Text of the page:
Senator Ben Cardin of Maryland, the brand new chairman of the Senate Foreign Relations Committee, pledged on Saturday to block the discharge of $235 million in navy support to Egypt, a transfer that might drive the Biden administration to reverse its choice to prioritize nationwide safety pursuits over Congress’s issues concerning the nation’s human rights report.
In a assertion, Mr. Cardin additionally threatened to withhold future navy support for Egypt except the nation made demonstrable progress on releasing political prisoners, enhancing circumstances for human rights activists and different points.
“I believe it is imperative that we continue to hold the government of Egypt, and all governments, accountable for their human rights violations,” Mr. Cardin mentioned. “I intend to exercise fully the committee’s oversight responsibilities and my authorities to block future foreign military funds as well as the sale of arms to the government of Egypt if it does not take concrete, meaningful and sustainable steps to improve the human rights conditions in this country.”
Mr. Cardin’s transfer comes simply days after he took over the chairmanship of the overseas relations panel from Senator Robert Menendez, Democrat of New Jersey, who was indicted final week on costs of taking bribes to facilitate gross sales of navy tools to Egypt and assist an Egyptian American with shut ties to the federal government in Cairo together with his halal meat certification enterprise.
Those allegations have elevated the pressure on lawmakers, notably Democrats, to distance themselves from Mr. Menendez and demand that Egypt meet congressionally mandated benchmarks on human rights earlier than the navy support is transferred.
Mr. Menendez, who stepped down from the committee chairmanship, has maintained his innocence.
Mr. Cardin informed reporters this week that as chairman he would “make sure that our foreign policy is wrapped in our values: democracy, human rights, anti-corruption, transparency, and accountability.”
But the choice to double down on that promise with reference to Egypt’s navy support put him in direct battle with the Biden administration.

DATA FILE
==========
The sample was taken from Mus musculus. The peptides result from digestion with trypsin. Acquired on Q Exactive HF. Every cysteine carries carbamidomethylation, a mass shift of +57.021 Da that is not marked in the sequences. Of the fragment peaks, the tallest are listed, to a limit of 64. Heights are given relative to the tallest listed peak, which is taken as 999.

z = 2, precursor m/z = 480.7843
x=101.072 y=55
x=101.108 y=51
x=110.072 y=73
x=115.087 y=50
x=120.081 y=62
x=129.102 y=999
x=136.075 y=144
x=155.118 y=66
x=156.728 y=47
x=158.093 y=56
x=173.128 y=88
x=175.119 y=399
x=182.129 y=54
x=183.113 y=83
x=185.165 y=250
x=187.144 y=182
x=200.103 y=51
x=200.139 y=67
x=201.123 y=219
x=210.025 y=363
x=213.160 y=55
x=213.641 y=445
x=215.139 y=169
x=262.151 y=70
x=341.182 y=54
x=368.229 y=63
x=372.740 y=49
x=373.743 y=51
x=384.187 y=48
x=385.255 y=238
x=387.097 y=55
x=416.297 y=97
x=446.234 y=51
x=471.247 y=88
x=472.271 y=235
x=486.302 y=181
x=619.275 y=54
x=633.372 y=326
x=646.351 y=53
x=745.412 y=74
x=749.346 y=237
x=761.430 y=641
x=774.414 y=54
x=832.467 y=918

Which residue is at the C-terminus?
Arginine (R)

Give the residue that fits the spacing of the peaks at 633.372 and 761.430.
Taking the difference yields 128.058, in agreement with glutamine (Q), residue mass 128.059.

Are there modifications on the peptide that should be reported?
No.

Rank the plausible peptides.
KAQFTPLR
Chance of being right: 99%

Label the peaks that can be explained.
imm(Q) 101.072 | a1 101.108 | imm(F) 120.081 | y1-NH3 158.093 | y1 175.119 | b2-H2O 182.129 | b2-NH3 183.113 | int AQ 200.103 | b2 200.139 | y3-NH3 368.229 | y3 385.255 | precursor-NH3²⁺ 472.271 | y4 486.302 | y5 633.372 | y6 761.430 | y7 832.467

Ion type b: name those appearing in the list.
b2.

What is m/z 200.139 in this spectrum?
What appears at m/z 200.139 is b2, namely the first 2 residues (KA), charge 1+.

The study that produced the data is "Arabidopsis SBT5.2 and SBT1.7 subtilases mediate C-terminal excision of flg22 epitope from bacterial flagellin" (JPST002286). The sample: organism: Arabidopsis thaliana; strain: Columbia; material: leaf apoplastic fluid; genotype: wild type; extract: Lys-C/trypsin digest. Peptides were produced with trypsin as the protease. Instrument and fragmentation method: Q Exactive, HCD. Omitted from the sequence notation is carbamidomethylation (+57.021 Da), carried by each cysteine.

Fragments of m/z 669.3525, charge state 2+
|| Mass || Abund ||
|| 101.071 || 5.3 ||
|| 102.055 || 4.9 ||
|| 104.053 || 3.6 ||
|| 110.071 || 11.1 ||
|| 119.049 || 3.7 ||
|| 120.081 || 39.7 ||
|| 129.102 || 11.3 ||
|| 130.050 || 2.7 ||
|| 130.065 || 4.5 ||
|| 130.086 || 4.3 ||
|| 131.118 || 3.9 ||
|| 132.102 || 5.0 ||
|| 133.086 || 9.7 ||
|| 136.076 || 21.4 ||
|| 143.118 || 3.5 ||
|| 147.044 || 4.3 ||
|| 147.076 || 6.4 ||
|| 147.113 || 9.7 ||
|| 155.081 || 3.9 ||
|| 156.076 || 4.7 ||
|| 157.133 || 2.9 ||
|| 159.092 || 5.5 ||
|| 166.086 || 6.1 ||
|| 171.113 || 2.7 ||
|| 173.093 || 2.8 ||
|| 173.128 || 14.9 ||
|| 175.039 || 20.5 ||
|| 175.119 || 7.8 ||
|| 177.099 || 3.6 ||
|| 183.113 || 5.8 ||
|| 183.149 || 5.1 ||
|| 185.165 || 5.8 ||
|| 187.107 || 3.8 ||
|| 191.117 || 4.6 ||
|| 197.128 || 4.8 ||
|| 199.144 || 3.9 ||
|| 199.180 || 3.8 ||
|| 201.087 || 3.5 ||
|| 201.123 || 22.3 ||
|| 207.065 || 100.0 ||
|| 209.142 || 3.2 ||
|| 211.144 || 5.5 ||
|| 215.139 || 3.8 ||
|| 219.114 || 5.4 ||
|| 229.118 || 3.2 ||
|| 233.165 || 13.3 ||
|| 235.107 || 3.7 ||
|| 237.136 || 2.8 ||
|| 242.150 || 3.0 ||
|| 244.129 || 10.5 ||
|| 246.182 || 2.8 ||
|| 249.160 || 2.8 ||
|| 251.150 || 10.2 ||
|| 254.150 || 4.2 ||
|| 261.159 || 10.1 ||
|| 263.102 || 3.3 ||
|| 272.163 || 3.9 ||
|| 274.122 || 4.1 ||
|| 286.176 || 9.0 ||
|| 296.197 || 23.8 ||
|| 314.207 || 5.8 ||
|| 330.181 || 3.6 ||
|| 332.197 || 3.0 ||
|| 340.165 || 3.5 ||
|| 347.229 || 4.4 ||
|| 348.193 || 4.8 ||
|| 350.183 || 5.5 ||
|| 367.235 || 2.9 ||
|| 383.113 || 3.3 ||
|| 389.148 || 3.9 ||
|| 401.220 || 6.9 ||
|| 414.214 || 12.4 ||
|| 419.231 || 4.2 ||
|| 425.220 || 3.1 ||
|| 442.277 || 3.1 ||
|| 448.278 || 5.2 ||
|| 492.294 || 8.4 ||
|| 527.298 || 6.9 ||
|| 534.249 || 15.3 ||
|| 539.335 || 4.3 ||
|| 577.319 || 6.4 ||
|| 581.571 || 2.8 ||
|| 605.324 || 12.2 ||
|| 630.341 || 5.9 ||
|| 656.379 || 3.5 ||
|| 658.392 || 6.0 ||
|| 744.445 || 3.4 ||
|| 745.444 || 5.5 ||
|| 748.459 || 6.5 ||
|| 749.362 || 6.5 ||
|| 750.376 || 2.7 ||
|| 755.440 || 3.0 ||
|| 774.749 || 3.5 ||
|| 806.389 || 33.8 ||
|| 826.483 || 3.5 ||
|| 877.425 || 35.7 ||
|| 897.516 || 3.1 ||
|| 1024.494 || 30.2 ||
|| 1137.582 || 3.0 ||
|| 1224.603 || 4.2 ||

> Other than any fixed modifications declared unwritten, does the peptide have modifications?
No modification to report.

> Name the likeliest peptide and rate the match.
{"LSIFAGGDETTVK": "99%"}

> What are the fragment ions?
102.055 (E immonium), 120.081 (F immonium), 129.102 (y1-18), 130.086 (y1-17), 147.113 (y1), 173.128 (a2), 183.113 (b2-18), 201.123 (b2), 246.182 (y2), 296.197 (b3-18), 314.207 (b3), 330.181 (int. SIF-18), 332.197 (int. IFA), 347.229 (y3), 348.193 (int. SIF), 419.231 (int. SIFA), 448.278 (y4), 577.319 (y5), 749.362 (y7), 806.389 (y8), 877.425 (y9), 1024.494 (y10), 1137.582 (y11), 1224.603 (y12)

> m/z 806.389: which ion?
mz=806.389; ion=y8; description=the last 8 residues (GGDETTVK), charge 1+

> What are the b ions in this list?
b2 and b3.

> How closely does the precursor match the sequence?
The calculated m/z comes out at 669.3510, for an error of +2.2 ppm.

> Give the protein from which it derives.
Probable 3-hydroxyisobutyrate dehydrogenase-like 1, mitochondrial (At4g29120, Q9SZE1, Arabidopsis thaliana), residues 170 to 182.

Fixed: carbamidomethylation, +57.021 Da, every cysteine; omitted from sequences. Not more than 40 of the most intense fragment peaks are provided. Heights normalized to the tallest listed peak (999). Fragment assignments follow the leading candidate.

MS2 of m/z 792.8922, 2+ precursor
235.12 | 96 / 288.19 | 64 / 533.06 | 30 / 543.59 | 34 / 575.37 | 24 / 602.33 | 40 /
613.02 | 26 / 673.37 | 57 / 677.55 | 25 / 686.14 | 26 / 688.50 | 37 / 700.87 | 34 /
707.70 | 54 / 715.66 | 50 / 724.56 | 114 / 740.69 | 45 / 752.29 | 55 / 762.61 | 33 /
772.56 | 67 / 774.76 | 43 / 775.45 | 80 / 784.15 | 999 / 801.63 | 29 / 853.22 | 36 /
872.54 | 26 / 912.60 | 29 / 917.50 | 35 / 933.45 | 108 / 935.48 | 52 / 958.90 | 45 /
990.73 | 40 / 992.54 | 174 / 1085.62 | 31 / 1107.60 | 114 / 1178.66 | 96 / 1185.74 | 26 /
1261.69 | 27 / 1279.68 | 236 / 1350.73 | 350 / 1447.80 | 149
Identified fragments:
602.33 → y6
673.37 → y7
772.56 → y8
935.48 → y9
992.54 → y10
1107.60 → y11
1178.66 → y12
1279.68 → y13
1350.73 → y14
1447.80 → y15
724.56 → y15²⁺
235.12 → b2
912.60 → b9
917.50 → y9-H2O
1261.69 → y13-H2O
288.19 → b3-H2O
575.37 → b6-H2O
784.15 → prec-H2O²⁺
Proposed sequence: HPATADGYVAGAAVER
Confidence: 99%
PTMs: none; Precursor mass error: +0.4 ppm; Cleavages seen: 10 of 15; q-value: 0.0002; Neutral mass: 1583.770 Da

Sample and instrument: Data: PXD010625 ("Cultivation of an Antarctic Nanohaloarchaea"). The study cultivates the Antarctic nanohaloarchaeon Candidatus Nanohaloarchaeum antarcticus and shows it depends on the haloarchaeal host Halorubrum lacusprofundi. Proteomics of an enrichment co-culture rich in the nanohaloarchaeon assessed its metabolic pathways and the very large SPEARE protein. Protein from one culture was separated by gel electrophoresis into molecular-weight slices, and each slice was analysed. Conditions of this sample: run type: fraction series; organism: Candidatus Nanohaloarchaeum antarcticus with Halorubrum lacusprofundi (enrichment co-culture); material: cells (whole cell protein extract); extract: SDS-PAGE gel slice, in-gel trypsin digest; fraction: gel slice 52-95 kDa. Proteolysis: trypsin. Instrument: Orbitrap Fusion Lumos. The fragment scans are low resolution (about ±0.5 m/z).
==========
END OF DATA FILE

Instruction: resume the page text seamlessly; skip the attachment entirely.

State Department officers beforehand determined that the safety relationship between Cairo and Washington was too important to jeopardize by withholding the $235 million in navy support and that Secretary of State Antony J. Blinken was urgent the Egyptian authorities on human rights points in different boards.
On Friday, Representative Gregory W. Meeks, Democrat of New York and the rating member of the Foreign Affairs Committee, referred to as on the State Department to “pause a portion of U.S. military financing to Egypt that is conditioned on human rights criteria,” arguing that Congress “needed more clarity” on how these issues had been being addressed.
The Republican leaders of the Senate and House overseas affairs panels haven’t publicly registered any objections.
For many years, the State Department has deferred to the leaders of the Senate and House panels overseeing overseas affairs after they objected to weapons transfers to overseas governments, although the Trump administration contemplated ending that follow, and used its emergency powers to outmaneuver Congress in 2019.
Egypt has been one of the highest recipients of U.S. navy support since signing a peace treaty with Israel in 1979, and presently is awarded roughly $1.3 billion per yr in overseas navy financing. A portion of that support is conditioned on Egypt making enhancements on human rights, nevertheless, although Congress offers the administration a waiver that can be utilized to skirt these necessities.
In the fiscal cycle that ends on Saturday evening, $320 million of Egypt’s navy help was supposed to be tied to the federal government’s progress on human rights, however the Biden administration elected to withhold solely $85 million.
Two weeks in the past, the administration introduced that the remaining $235 million can be awarded to Egypt, related to selections in earlier years to waive congressional stipulations and supply Egypt with support that was supposed to be tied to its human rights efficiency.
State Department officers declined to say how the company would reply to Mr. Cardin’s announcement. A spokesman mentioned that officers had been persevering with to maintain discussions with Congress about how to present Egypt with the navy support Mr. Cardin had moved to block whereas guaranteeing that Cairo makes progress on human rights.
Edward Wong contributed to this report.